The problem of mobility: Mons Meg, 1449-97

The problem of mobility: Mons Meg, 1449-97

Mons Meg, Edinburgh (Image 1). The difficulty of transporting these huge weapons is nicely illustrated by 'Mons Meg', the monstrous bombard which can still be seen today at Edinburgh Castle. The cannon was fashioned in 1449 for Duke Philip the Good of Burgundy and sent as a gift to James II of Scotland for help against the English. Mons Meg fired balls 51 cm (20 inches) in diameter weighing 175 kilograms (386 lb). Weighing over 15,000 pounds (nearly 7,000 kg) and some 15 feet (4.6 m) in length, the huge weapon proved difficult to deploy in the field. 

'In 1497, for example, 100 workmen and 5 wrights, as well as a special team of oxen, were assigned to ‘Mons’ during the Scottish campaign against Norham.  A pipe band played as the great gun moved majestically down the High Street, but just outside the city walls she broke down, and three days were required to repair the carriage.  As a rule, bombards could only be brought into action when they could be transported to the target by water.’*

Retired from active service in the 1540s, it was thereafter fired only on ceremonial occasions until, on one such occasion in 1680, the wrought iron barrel burst. Subsequently restored, it is fired for theatrical display during the annual Hogmanay celebrations, at the start of the firework display.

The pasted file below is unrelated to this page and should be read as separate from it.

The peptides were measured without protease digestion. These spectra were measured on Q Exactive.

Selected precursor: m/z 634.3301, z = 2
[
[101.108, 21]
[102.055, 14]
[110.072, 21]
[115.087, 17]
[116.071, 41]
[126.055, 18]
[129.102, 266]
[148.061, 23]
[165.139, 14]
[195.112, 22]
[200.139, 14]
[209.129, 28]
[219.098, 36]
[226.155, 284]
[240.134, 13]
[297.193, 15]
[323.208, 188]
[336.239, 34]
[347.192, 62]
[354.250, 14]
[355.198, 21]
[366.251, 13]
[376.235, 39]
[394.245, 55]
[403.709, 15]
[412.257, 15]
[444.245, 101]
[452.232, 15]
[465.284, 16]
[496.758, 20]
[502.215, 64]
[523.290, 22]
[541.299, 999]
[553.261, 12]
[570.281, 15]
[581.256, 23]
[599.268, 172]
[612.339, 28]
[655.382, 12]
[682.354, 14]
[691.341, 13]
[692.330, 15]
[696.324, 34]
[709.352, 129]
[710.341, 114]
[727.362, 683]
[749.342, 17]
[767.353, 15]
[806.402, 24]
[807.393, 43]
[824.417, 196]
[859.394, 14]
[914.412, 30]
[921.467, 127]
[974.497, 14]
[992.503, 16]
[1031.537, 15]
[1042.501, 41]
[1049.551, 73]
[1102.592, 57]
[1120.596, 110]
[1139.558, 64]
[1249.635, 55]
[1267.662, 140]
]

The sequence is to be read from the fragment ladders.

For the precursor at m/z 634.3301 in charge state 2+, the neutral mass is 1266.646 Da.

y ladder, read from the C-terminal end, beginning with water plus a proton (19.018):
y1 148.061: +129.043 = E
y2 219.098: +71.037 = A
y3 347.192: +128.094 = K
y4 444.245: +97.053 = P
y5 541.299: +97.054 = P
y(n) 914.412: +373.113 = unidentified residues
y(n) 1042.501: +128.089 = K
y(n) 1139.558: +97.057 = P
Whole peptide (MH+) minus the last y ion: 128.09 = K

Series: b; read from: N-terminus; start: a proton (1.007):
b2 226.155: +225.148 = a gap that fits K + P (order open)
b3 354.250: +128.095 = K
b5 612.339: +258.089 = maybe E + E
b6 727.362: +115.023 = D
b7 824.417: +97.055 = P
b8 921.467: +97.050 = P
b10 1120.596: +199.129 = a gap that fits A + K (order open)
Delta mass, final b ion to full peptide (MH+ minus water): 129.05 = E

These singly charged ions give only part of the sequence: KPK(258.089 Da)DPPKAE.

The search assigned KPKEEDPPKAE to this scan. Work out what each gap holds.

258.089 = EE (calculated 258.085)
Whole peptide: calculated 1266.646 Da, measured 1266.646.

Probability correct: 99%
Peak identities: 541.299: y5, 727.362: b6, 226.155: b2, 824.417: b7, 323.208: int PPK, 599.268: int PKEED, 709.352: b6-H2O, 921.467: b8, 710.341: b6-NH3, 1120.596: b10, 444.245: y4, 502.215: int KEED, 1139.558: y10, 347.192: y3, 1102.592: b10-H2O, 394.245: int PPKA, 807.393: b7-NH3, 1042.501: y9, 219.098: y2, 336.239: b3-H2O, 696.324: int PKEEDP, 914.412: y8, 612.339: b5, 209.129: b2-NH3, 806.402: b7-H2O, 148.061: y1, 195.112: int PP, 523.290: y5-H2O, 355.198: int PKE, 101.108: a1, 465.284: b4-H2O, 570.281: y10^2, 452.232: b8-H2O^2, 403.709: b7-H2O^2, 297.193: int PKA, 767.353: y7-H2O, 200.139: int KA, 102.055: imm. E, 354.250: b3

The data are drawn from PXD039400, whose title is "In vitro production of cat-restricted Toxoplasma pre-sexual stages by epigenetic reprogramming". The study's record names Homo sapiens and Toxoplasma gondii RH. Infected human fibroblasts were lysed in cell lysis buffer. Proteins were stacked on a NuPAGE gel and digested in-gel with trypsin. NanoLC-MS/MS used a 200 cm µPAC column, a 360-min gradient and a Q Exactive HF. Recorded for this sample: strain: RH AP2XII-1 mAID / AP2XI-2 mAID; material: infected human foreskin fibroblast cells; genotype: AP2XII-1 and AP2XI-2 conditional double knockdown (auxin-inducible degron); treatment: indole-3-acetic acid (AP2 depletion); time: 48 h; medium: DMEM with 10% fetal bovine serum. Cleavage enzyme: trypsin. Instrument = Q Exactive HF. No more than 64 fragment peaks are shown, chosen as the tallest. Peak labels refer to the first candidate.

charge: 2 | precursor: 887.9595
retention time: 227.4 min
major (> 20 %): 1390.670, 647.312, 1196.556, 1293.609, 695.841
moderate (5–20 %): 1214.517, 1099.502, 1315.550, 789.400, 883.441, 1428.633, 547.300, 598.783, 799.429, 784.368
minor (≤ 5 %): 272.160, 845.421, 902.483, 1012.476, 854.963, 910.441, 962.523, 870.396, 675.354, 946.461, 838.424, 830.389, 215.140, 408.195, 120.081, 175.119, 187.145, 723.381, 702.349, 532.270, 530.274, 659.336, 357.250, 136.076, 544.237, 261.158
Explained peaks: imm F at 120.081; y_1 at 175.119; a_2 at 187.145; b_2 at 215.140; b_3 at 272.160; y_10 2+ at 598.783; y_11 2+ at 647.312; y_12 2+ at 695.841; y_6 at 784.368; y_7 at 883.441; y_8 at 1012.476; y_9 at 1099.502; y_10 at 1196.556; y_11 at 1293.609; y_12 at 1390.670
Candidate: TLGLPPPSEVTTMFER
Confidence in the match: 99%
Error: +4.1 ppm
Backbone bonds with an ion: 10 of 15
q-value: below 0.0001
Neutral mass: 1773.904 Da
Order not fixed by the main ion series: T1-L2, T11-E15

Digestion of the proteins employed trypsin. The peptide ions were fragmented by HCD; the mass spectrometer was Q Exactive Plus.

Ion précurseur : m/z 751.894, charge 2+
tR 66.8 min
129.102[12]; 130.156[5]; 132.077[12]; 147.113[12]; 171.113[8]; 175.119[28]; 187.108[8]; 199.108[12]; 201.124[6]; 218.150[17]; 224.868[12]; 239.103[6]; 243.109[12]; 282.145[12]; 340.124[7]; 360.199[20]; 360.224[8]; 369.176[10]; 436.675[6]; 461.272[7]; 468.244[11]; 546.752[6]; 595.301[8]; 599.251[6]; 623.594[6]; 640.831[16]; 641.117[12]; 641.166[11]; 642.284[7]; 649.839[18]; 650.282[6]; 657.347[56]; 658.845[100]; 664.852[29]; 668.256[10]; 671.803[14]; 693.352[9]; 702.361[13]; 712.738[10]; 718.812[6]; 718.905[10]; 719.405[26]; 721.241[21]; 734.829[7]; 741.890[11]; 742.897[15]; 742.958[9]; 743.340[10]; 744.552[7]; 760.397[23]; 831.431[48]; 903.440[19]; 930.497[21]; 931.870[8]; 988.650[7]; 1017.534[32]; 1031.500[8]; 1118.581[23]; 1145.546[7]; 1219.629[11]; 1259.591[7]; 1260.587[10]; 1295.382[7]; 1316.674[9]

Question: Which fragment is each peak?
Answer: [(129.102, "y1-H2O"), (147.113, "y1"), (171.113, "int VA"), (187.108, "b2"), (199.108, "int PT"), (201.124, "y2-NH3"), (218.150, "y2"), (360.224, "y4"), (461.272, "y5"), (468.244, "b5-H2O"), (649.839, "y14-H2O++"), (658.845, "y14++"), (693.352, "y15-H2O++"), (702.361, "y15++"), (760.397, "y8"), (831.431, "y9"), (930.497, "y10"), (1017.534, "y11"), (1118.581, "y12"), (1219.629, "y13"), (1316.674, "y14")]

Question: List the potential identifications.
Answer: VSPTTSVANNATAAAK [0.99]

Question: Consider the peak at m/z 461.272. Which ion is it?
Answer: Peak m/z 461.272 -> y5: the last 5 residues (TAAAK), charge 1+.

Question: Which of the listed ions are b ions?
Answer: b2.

* Geoffrey Parker, The Military Revolution: Military Innovation and the Rise of the West, 1500-1800 (Cambridge, 1988), p. 9.

Tsar Cannon, Moscow (Image 2). Despite these difficulties, huge bombards of this kind continued to be made well into the sixteenth century. A prime example is the Tsar Cannon, which today resides in the Kremlin in Moscow. Although shorter (5.34 m) and lighter (3921 kg) than Mons Meg, this weapon, cast in bronze in 1586, is reputed to have the largest calibre of any bombard in the world: some 89 cm (35 in) in diameter, with an external diameter of 1.2 m (47.2 in). Originally mounted on a fixed frame in Red Square to defend the eastern approach to the Kremlin, then placed on a wooden carriage which burnt during Napolean's sack of Moscow in 1812, it was embellished with fresh decoration and placed on its present cast iron gun carriage in 1835.